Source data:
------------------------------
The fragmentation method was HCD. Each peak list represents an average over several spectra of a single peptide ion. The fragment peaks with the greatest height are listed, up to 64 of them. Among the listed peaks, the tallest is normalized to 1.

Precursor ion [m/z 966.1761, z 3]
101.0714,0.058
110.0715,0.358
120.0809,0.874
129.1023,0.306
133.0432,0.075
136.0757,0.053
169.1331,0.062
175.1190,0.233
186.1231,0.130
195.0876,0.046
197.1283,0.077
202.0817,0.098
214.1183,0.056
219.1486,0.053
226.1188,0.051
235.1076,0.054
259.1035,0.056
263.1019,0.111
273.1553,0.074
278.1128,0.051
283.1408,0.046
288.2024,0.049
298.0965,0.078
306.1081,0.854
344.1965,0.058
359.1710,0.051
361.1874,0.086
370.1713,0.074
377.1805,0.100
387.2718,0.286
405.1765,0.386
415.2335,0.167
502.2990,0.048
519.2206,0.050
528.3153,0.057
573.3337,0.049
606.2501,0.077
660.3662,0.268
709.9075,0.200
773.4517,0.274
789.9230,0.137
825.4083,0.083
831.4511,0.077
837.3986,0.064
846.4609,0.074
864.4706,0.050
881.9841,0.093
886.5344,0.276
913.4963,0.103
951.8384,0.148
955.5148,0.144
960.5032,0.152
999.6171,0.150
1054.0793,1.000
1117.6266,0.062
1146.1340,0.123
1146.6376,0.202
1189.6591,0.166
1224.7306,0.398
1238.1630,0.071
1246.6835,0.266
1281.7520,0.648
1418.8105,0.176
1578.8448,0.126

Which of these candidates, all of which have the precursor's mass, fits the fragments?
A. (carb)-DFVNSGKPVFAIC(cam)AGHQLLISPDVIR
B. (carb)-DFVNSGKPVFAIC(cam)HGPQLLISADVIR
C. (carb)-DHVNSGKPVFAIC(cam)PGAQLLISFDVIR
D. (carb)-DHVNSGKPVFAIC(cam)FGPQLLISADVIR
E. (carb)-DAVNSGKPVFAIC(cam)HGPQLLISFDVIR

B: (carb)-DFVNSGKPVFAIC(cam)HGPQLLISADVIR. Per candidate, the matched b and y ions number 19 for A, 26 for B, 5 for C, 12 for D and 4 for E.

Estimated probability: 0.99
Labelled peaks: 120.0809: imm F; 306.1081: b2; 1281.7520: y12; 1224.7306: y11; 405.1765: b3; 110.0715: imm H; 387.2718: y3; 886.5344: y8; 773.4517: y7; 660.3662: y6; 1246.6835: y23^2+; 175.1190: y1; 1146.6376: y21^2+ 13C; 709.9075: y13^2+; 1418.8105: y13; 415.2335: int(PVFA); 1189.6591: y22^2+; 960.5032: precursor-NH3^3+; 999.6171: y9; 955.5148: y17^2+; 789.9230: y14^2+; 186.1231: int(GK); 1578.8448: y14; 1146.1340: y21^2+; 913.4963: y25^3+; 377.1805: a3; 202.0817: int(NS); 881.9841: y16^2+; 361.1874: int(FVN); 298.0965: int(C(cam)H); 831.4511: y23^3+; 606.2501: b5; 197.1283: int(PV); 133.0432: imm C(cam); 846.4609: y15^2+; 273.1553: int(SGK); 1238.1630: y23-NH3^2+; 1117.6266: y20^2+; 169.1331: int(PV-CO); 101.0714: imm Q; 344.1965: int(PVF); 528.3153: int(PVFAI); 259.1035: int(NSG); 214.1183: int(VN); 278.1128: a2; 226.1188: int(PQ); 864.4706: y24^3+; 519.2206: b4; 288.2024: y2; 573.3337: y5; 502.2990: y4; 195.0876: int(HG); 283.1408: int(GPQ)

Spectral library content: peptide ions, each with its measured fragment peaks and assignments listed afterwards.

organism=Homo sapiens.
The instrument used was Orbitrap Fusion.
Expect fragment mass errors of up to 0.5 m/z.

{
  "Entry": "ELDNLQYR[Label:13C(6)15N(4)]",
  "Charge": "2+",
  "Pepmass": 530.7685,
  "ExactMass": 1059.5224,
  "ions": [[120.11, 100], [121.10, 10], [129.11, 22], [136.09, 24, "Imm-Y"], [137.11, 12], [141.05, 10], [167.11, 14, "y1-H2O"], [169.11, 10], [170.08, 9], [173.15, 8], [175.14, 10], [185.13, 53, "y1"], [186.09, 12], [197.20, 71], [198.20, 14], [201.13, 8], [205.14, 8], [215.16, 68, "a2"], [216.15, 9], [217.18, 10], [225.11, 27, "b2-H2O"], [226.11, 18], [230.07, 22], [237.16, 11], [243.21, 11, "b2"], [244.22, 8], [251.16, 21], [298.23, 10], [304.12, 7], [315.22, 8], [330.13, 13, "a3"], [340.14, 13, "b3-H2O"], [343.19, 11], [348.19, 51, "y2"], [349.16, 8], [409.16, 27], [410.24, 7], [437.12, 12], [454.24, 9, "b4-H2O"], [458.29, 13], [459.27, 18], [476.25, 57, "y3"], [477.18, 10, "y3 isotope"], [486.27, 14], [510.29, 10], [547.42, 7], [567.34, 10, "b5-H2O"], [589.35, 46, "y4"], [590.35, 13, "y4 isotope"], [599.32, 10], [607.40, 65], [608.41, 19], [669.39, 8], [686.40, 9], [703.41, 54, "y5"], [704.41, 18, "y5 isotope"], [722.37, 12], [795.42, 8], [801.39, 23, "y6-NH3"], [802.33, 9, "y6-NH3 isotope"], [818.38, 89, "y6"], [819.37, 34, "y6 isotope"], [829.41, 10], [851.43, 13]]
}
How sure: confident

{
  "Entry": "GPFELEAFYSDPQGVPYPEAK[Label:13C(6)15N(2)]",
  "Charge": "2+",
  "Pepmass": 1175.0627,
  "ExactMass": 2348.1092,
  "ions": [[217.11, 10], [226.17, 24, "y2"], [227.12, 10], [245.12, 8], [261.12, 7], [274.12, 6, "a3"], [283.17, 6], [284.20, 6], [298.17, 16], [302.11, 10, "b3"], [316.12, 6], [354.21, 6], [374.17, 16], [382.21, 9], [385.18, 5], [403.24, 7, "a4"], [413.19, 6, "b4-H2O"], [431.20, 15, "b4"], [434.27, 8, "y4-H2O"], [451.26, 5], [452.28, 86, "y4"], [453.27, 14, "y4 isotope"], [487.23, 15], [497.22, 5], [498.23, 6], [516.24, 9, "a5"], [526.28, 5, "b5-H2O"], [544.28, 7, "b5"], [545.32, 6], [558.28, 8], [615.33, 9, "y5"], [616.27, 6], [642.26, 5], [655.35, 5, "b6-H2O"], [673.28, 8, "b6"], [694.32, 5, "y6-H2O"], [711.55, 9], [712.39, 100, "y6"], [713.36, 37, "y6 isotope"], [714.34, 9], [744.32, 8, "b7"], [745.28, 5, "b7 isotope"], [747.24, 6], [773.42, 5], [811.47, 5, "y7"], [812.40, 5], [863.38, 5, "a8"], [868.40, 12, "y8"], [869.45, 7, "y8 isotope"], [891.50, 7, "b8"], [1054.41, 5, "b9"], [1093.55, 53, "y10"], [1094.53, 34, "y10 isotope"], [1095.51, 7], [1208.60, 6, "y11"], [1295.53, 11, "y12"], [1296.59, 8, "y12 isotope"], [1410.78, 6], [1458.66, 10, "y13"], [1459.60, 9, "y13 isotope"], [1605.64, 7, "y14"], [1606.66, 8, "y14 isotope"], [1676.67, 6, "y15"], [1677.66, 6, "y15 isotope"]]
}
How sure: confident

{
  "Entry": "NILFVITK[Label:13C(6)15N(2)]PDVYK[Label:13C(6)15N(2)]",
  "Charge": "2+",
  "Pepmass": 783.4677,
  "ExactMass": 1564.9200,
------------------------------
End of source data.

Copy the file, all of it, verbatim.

The fragmentation method was HCD. Each peak list represents an average over several spectra of a single peptide ion. The fragment peaks with the greatest height are listed, up to 64 of them. Among the listed peaks, the tallest is normalized to 1.

Precursor ion [m/z 966.1761, z 3]
101.0714,0.058
110.0715,0.358
120.0809,0.874
129.1023,0.306
133.0432,0.075
136.0757,0.053
169.1331,0.062
175.1190,0.233
186.1231,0.130
195.0876,0.046
197.1283,0.077
202.0817,0.098
214.1183,0.056
219.1486,0.053
226.1188,0.051
235.1076,0.054
259.1035,0.056
263.1019,0.111
273.1553,0.074
278.1128,0.051
283.1408,0.046
288.2024,0.049
298.0965,0.078
306.1081,0.854
344.1965,0.058
359.1710,0.051
361.1874,0.086
370.1713,0.074
377.1805,0.100
387.2718,0.286
405.1765,0.386
415.2335,0.167
502.2990,0.048
519.2206,0.050
528.3153,0.057
573.3337,0.049
606.2501,0.077
660.3662,0.268
709.9075,0.200
773.4517,0.274
789.9230,0.137
825.4083,0.083
831.4511,0.077
837.3986,0.064
846.4609,0.074
864.4706,0.050
881.9841,0.093
886.5344,0.276
913.4963,0.103
951.8384,0.148
955.5148,0.144
960.5032,0.152
999.6171,0.150
1054.0793,1.000
1117.6266,0.062
1146.1340,0.123
1146.6376,0.202
1189.6591,0.166
1224.7306,0.398
1238.1630,0.071
1246.6835,0.266
1281.7520,0.648
1418.8105,0.176
1578.8448,0.126

Which of these candidates, all of which have the precursor's mass, fits the fragments?
A. (carb)-DFVNSGKPVFAIC(cam)AGHQLLISPDVIR
B. (carb)-DFVNSGKPVFAIC(cam)HGPQLLISADVIR
C. (carb)-DHVNSGKPVFAIC(cam)PGAQLLISFDVIR
D. (carb)-DHVNSGKPVFAIC(cam)FGPQLLISADVIR
E. (carb)-DAVNSGKPVFAIC(cam)HGPQLLISFDVIR

B: (carb)-DFVNSGKPVFAIC(cam)HGPQLLISADVIR. Per candidate, the matched b and y ions number 19 for A, 26 for B, 5 for C, 12 for D and 4 for E.

Estimated probability: 0.99
Labelled peaks: 120.0809: imm F; 306.1081: b2; 1281.7520: y12; 1224.7306: y11; 405.1765: b3; 110.0715: imm H; 387.2718: y3; 886.5344: y8; 773.4517: y7; 660.3662: y6; 1246.6835: y23^2+; 175.1190: y1; 1146.6376: y21^2+ 13C; 709.9075: y13^2+; 1418.8105: y13; 415.2335: int(PVFA); 1189.6591: y22^2+; 960.5032: precursor-NH3^3+; 999.6171: y9; 955.5148: y17^2+; 789.9230: y14^2+; 186.1231: int(GK); 1578.8448: y14; 1146.1340: y21^2+; 913.4963: y25^3+; 377.1805: a3; 202.0817: int(NS); 881.9841: y16^2+; 361.1874: int(FVN); 298.0965: int(C(cam)H); 831.4511: y23^3+; 606.2501: b5; 197.1283: int(PV); 133.0432: imm C(cam); 846.4609: y15^2+; 273.1553: int(SGK); 1238.1630: y23-NH3^2+; 1117.6266: y20^2+; 169.1331: int(PV-CO); 101.0714: imm Q; 344.1965: int(PVF); 528.3153: int(PVFAI); 259.1035: int(NSG); 214.1183: int(VN); 278.1128: a2; 226.1188: int(PQ); 864.4706: y24^3+; 519.2206: b4; 288.2024: y2; 573.3337: y5; 502.2990: y4; 195.0876: int(HG); 283.1408: int(GPQ)

Spectral library content: peptide ions, each with its measured fragment peaks and assignments listed afterwards.

organism=Homo sapiens.
The instrument used was Orbitrap Fusion.
Expect fragment mass errors of up to 0.5 m/z.

{
  "Entry": "ELDNLQYR[Label:13C(6)15N(4)]",
  "Charge": "2+",
  "Pepmass": 530.7685,
  "ExactMass": 1059.5224,
  "ions": [[120.11, 100], [121.10, 10], [129.11, 22], [136.09, 24, "Imm-Y"], [137.11, 12], [141.05, 10], [167.11, 14, "y1-H2O"], [169.11, 10], [170.08, 9], [173.15, 8], [175.14, 10], [185.13, 53, "y1"], [186.09, 12], [197.20, 71], [198.20, 14], [201.13, 8], [205.14, 8], [215.16, 68, "a2"], [216.15, 9], [217.18, 10], [225.11, 27, "b2-H2O"], [226.11, 18], [230.07, 22], [237.16, 11], [243.21, 11, "b2"], [244.22, 8], [251.16, 21], [298.23, 10], [304.12, 7], [315.22, 8], [330.13, 13, "a3"], [340.14, 13, "b3-H2O"], [343.19, 11], [348.19, 51, "y2"], [349.16, 8], [409.16, 27], [410.24, 7], [437.12, 12], [454.24, 9, "b4-H2O"], [458.29, 13], [459.27, 18], [476.25, 57, "y3"], [477.18, 10, "y3 isotope"], [486.27, 14], [510.29, 10], [547.42, 7], [567.34, 10, "b5-H2O"], [589.35, 46, "y4"], [590.35, 13, "y4 isotope"], [599.32, 10], [607.40, 65], [608.41, 19], [669.39, 8], [686.40, 9], [703.41, 54, "y5"], [704.41, 18, "y5 isotope"], [722.37, 12], [795.42, 8], [801.39, 23, "y6-NH3"], [802.33, 9, "y6-NH3 isotope"], [818.38, 89, "y6"], [819.37, 34, "y6 isotope"], [829.41, 10], [851.43, 13]]
}
How sure: confident

{
  "Entry": "GPFELEAFYSDPQGVPYPEAK[Label:13C(6)15N(2)]",
  "Charge": "2+",
  "Pepmass": 1175.0627,
  "ExactMass": 2348.1092,
  "ions": [[217.11, 10], [226.17, 24, "y2"], [227.12, 10], [245.12, 8], [261.12, 7], [274.12, 6, "a3"], [283.17, 6], [284.20, 6], [298.17, 16], [302.11, 10, "b3"], [316.12, 6], [354.21, 6], [374.17, 16], [382.21, 9], [385.18, 5], [403.24, 7, "a4"], [413.19, 6, "b4-H2O"], [431.20, 15, "b4"], [434.27, 8, "y4-H2O"], [451.26, 5], [452.28, 86, "y4"], [453.27, 14, "y4 isotope"], [487.23, 15], [497.22, 5], [498.23, 6], [516.24, 9, "a5"], [526.28, 5, "b5-H2O"], [544.28, 7, "b5"], [545.32, 6], [558.28, 8], [615.33, 9, "y5"], [616.27, 6], [642.26, 5], [655.35, 5, "b6-H2O"], [673.28, 8, "b6"], [694.32, 5, "y6-H2O"], [711.55, 9], [712.39, 100, "y6"], [713.36, 37, "y6 isotope"], [714.34, 9], [744.32, 8, "b7"], [745.28, 5, "b7 isotope"], [747.24, 6], [773.42, 5], [811.47, 5, "y7"], [812.40, 5], [863.38, 5, "a8"], [868.40, 12, "y8"], [869.45, 7, "y8 isotope"], [891.50, 7, "b8"], [1054.41, 5, "b9"], [1093.55, 53, "y10"], [1094.53, 34, "y10 isotope"], [1095.51, 7], [1208.60, 6, "y11"], [1295.53, 11, "y12"], [1296.59, 8, "y12 isotope"], [1410.78, 6], [1458.66, 10, "y13"], [1459.60, 9, "y13 isotope"], [1605.64, 7, "y14"], [1606.66, 8, "y14 isotope"], [1676.67, 6, "y15"], [1677.66, 6, "y15 isotope"]]
}
How sure: confident

{
  "Entry": "NILFVITK[Label:13C(6)15N(2)]PDVYK[Label:13C(6)15N(2)]",
  "Charge": "2+",
  "Pepmass": 783.4677,
  "ExactMass": 1564.9200,